Friday, October 17, 2008

David and Bathsheba

It's that time again. Time that I got another story completed. I need to say I realize that the Taj Mahal is not a palace but a tomb (Lady R said I needed to put that disclaimer in). And Bathsheba means possibly the 7th daughter.

Enjoy!

video

Sunday, October 05, 2008

Flinging things and thinking ships

Today, I decided to take some time and actually "study" the Bible rather than just reading it and getting a nice little thought for the day.

Every since seminary I've been wanting to really nail down the Hebrew from both Jonah and Ruth. Learning two languages in the last three years has sort of put a damper on keeping up the Hebrew (and Greek). In fact, it still is and will be until we get back to the States some time next year. And for the record, I do not believe you need to know one iota of Greek or one jot of Hebrew to read and completely understand the Bible. For me, I just enjoy "studying" the Bible in this way. It certainly is not needful/necessary. As the French say, "C'est juste mon truc" (It's just my thing).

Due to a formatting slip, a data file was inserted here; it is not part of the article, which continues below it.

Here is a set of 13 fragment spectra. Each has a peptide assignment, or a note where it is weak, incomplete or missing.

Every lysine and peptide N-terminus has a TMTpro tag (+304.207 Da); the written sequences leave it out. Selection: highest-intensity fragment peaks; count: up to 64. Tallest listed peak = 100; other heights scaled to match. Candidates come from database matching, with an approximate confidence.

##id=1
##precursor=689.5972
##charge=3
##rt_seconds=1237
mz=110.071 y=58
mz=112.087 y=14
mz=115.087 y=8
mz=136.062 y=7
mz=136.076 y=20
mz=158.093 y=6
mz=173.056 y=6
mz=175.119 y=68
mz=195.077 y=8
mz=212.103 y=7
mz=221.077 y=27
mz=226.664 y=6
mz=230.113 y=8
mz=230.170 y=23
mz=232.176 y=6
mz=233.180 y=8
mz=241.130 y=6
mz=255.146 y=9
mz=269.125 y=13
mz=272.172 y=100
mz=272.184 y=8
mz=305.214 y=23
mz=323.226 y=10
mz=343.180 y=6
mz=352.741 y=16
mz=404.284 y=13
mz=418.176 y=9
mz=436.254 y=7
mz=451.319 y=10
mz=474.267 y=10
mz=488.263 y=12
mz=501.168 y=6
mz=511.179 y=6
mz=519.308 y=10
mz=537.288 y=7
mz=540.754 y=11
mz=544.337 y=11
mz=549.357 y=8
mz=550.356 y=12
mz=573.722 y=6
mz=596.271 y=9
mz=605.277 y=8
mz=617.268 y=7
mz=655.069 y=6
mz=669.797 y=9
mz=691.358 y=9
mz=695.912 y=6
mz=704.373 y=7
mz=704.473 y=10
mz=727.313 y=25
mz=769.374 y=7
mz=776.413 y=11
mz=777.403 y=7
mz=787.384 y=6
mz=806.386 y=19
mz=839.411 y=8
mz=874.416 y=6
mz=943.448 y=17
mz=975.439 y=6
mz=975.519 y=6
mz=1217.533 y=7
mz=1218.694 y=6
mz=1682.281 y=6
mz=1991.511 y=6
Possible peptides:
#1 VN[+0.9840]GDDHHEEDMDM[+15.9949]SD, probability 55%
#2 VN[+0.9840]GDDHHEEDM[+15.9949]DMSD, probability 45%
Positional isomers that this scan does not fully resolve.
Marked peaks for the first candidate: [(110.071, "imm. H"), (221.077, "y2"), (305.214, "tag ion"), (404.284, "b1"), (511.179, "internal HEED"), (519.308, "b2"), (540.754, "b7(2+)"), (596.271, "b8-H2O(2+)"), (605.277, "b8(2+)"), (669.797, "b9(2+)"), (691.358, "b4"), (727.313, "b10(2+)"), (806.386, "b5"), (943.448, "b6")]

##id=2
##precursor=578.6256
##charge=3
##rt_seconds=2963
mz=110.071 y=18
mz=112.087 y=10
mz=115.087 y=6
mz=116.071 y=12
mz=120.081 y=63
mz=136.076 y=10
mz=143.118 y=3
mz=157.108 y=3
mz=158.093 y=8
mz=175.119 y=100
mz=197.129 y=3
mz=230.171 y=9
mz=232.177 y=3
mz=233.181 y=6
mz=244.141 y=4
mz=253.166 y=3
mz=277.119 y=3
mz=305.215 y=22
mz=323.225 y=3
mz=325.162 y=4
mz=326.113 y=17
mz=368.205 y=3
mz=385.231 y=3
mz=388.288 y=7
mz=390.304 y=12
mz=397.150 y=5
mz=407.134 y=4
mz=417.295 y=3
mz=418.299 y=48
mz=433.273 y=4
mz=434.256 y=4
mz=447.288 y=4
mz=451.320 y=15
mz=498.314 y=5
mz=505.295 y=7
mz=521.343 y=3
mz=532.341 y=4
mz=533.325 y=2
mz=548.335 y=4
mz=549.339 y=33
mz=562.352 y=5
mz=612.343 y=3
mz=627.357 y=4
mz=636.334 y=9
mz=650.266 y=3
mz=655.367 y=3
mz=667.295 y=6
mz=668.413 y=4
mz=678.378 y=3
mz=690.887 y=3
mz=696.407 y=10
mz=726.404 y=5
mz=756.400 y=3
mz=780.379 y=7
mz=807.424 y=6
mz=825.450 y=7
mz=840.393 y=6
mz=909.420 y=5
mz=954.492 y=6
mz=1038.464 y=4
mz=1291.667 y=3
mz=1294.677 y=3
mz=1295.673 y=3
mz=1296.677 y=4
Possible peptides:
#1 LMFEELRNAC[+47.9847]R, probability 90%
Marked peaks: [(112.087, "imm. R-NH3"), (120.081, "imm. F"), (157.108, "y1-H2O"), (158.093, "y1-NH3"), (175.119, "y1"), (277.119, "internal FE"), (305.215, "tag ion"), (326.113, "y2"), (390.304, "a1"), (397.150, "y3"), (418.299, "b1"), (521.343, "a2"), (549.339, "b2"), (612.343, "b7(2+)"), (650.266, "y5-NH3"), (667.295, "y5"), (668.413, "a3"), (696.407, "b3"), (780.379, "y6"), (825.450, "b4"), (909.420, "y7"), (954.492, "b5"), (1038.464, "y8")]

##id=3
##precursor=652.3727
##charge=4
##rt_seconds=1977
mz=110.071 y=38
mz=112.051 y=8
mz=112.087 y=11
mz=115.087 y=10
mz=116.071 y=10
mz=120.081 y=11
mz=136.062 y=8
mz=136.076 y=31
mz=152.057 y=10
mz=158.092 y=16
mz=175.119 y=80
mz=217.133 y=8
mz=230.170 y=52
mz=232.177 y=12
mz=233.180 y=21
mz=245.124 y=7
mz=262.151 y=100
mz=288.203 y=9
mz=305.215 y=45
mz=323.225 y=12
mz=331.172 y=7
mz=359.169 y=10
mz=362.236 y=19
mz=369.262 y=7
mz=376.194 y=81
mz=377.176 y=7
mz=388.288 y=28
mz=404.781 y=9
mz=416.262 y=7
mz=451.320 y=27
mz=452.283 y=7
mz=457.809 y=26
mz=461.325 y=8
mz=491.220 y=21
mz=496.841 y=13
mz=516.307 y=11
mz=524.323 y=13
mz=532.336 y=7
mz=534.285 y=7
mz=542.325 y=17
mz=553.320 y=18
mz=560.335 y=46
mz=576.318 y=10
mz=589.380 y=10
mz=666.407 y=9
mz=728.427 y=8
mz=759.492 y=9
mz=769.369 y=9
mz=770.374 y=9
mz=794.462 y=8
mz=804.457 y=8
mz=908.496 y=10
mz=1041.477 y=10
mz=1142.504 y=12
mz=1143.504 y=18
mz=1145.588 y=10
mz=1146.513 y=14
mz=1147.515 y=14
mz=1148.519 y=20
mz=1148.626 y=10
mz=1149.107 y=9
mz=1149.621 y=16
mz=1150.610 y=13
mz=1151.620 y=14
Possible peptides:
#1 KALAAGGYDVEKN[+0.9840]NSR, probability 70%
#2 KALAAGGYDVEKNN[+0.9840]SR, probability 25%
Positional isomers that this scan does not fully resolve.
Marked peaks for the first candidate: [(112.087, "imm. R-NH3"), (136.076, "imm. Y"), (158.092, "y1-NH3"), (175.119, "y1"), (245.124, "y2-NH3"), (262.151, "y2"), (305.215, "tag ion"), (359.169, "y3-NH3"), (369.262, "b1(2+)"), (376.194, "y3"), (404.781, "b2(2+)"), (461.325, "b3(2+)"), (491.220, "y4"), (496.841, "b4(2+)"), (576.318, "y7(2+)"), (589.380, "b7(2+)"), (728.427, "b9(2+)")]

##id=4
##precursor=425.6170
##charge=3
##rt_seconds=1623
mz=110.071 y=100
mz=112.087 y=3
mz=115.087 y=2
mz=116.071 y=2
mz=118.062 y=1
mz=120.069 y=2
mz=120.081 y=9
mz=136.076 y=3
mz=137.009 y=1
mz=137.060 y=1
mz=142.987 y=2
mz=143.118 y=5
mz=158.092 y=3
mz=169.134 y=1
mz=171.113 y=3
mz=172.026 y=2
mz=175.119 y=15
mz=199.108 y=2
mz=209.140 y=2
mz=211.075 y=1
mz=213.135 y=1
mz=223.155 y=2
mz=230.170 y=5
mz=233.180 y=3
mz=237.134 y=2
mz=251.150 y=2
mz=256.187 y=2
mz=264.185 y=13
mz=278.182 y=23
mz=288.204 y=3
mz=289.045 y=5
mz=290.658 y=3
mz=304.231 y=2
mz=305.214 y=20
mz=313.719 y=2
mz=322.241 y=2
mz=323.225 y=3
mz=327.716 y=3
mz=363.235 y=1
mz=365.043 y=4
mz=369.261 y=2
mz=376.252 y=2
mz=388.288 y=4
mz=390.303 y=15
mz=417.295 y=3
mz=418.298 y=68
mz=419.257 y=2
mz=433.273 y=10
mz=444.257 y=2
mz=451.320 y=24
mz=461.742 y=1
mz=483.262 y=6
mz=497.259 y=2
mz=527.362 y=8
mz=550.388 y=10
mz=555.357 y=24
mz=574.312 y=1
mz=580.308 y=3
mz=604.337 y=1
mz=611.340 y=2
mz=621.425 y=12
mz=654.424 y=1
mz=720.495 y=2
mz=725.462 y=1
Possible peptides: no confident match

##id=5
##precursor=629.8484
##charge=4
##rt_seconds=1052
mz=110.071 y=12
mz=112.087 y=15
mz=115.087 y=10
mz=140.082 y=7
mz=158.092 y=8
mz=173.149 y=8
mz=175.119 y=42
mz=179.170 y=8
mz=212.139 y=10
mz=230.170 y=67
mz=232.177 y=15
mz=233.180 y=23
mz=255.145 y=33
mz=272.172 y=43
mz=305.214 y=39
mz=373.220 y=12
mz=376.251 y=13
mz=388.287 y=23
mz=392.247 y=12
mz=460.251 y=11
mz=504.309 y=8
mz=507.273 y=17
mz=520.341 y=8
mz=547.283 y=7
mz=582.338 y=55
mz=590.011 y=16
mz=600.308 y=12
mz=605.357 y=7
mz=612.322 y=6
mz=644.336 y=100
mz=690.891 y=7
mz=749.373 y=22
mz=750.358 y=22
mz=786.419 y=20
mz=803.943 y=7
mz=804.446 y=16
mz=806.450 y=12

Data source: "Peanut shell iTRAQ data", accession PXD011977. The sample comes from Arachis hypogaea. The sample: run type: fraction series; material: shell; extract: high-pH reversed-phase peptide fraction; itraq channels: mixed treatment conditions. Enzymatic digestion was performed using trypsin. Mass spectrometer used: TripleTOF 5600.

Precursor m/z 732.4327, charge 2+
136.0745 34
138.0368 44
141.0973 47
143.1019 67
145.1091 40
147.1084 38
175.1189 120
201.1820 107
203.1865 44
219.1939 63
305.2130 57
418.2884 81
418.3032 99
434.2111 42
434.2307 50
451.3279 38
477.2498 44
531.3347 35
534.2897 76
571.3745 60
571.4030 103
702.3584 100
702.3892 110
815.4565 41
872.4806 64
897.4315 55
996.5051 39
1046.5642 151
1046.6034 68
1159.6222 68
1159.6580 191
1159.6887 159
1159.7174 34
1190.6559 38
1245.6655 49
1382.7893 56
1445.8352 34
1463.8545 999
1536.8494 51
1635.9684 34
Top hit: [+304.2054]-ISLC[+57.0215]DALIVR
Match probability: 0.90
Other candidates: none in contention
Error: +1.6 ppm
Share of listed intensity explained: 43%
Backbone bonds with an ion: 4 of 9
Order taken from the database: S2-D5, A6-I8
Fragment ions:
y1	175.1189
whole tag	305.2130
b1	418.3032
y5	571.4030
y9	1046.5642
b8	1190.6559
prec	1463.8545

In Jonah 1:4, the Lord is said to have "sent out," "hurl," or "flung," a great storm on the sea. I get this image of this really big hurricane, and God is so much bigger than it, that he can fling it onto the sea. I just like the word "fling," or "hurl," for a storm sent by God onto the sea.

In the same verse, the ship that the sailors were on is said to have been on the verge of breaking up. Literally, we have the ship "thinking about," "planning," or "considering" breaking up. Granted, we know that the ancient Hebrews (those who wrote and those experiencing the storm on the ship) did not believe that ships had a brain and was thinking. But the use of personification grabs the reader's attention. The ship "considering breaking up" shows how close the ship was actually was in being destroyed. It literally was on the very verge of it.

The point. God hurls storms and ships think. That's a pretty cool ship and an even cooler God.